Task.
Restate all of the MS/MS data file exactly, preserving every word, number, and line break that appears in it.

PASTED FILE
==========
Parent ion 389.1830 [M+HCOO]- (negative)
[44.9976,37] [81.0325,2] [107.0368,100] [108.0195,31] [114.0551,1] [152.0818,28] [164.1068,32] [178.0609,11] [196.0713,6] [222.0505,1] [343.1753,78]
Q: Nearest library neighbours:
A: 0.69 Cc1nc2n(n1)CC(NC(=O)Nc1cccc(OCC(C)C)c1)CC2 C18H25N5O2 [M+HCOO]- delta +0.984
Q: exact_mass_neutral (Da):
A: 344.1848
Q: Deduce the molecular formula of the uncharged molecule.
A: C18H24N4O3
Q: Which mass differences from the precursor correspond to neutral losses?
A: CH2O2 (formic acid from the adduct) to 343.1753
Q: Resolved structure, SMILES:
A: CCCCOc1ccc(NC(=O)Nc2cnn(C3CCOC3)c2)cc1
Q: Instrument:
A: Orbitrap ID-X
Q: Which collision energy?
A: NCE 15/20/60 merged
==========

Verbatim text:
Parent ion 389.1830 [M+HCOO]- (negative)
[44.9976,37] [81.0325,2] [107.0368,100] [108.0195,31] [114.0551,1] [152.0818,28] [164.1068,32] [178.0609,11] [196.0713,6] [222.0505,1] [343.1753,78]
Q: Nearest library neighbours:
A: 0.69 Cc1nc2n(n1)CC(NC(=O)Nc1cccc(OCC(C)C)c1)CC2 C18H25N5O2 [M+HCOO]- delta +0.984
Q: exact_mass_neutral (Da):
A: 344.1848
Q: Deduce the molecular formula of the uncharged molecule.
A: C18H24N4O3
Q: Which mass differences from the precursor correspond to neutral losses?
A: CH2O2 (formic acid from the adduct) to 343.1753
Q: Resolved structure, SMILES:
A: CCCCOc1ccc(NC(=O)Nc2cnn(C3CCOC3)c2)cc1
Q: Instrument:
A: Orbitrap ID-X
Q: Which collision energy?
A: NCE 15/20/60 merged